And Philip ran thither to him
Being very ready to obey the divine order, and hoping he might be an instrument of doing some good, which might issue in the glory of God, and the welfare of men:
and heard him read the prophet Esaias;
that is, "the Book of Isaiah the Prophet"; as before; and so the Ethiopic and Arabic versions read here, as there: he read it out, with a clear and distinct voice, so that Philip could hear him; and this he did, partly through reverence to the word of God, and partly to fix his attention to it the more, that he might the better understand and remember it, and also for delight and pleasure: it is very likely, that it was the Book of Isaiah in the Hebrew tongue in which he was reading, and which language he might understand, though he might be at a loss about the sense of the prophet:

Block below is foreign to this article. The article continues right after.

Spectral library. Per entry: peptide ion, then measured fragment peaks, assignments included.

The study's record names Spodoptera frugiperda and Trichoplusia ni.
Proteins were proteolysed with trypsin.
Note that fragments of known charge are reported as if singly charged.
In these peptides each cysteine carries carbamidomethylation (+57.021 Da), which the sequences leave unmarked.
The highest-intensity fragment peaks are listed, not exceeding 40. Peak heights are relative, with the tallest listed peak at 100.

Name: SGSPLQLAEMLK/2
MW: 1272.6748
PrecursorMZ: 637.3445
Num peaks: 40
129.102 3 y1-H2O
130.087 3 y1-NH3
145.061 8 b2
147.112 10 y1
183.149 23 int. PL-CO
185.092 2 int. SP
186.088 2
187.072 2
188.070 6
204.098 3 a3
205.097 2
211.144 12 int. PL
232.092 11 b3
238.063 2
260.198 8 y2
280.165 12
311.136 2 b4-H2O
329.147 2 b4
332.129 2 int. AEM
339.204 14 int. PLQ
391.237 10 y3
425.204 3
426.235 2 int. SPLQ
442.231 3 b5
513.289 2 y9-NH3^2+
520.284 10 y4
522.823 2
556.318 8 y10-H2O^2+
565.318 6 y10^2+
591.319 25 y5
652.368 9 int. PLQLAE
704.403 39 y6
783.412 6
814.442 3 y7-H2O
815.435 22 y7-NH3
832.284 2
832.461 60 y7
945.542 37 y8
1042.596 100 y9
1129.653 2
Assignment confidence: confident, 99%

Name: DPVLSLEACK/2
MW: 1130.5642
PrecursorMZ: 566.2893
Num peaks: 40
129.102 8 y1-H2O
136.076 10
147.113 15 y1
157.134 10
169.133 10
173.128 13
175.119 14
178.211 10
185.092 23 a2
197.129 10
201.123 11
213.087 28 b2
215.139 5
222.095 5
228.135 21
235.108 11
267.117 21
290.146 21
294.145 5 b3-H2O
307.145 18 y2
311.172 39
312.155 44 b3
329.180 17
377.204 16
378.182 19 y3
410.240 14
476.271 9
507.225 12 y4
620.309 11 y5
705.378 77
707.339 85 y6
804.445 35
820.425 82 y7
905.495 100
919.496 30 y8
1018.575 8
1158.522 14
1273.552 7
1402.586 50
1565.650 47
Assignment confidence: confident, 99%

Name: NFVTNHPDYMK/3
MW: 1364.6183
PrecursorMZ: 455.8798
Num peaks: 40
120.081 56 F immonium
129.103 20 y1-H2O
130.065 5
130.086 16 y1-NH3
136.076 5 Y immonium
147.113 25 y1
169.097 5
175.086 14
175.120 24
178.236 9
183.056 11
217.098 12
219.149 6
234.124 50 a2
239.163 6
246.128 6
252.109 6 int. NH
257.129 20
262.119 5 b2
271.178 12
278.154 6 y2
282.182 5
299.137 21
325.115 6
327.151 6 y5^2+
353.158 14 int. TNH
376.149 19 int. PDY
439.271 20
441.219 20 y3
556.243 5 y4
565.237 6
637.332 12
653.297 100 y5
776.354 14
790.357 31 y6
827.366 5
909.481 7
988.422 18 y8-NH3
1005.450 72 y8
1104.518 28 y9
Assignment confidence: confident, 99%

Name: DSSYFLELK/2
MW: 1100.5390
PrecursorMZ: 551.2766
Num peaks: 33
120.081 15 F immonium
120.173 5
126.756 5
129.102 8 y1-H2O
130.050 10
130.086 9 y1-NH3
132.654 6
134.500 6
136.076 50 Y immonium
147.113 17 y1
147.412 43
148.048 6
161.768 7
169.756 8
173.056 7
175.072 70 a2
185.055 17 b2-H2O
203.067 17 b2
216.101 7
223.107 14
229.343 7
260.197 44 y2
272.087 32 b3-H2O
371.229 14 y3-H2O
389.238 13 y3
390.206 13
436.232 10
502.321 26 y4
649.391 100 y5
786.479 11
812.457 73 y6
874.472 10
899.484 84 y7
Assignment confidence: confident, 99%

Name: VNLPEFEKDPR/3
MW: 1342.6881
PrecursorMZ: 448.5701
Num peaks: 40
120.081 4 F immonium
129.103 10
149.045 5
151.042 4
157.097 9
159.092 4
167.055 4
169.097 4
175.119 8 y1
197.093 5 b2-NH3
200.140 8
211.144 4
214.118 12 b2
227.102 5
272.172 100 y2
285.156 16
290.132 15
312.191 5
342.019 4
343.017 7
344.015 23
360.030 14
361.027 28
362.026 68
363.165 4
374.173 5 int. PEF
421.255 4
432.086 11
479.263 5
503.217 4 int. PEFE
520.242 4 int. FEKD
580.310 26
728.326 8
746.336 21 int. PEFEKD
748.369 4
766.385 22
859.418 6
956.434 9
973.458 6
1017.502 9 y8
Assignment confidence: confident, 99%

and said, understandest thou what thou readest?
meaning not the language, but the sense; for overhearing him, he perceived it was a prophecy in Isaiah he was reading; which was not so easy to be understood as laws and precepts are, which command this, and forbid that; whereas prophecies were more abstruse, and regarded things to come.